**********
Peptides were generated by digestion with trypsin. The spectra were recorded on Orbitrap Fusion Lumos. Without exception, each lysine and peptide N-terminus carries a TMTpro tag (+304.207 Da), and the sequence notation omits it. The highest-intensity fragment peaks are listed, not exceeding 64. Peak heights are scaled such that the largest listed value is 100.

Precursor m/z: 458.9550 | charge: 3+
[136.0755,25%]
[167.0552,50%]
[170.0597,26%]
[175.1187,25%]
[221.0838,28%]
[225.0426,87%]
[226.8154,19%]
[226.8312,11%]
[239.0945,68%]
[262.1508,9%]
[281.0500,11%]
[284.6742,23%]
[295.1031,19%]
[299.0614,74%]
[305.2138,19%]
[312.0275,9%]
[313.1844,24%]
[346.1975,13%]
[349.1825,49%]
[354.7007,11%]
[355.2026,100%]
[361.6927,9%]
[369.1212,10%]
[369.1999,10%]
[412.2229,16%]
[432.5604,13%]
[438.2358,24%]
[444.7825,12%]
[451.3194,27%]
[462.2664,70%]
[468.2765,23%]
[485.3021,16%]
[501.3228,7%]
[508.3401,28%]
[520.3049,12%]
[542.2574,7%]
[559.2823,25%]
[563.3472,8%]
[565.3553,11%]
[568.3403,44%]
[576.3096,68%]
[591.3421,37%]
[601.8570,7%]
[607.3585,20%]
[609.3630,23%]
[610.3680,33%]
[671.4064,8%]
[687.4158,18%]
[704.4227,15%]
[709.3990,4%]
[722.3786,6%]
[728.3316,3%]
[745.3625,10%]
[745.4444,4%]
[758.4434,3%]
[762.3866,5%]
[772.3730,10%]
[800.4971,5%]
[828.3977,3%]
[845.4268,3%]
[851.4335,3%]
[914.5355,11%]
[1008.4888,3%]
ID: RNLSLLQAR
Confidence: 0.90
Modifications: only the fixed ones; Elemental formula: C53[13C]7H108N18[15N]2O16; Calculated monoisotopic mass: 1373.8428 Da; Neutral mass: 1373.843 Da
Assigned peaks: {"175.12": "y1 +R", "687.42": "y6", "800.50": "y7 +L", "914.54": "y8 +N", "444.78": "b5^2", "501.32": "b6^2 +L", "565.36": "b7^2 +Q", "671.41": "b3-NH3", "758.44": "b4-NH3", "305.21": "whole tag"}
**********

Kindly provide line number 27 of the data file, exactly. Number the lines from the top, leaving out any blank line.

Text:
[412.2229,16%]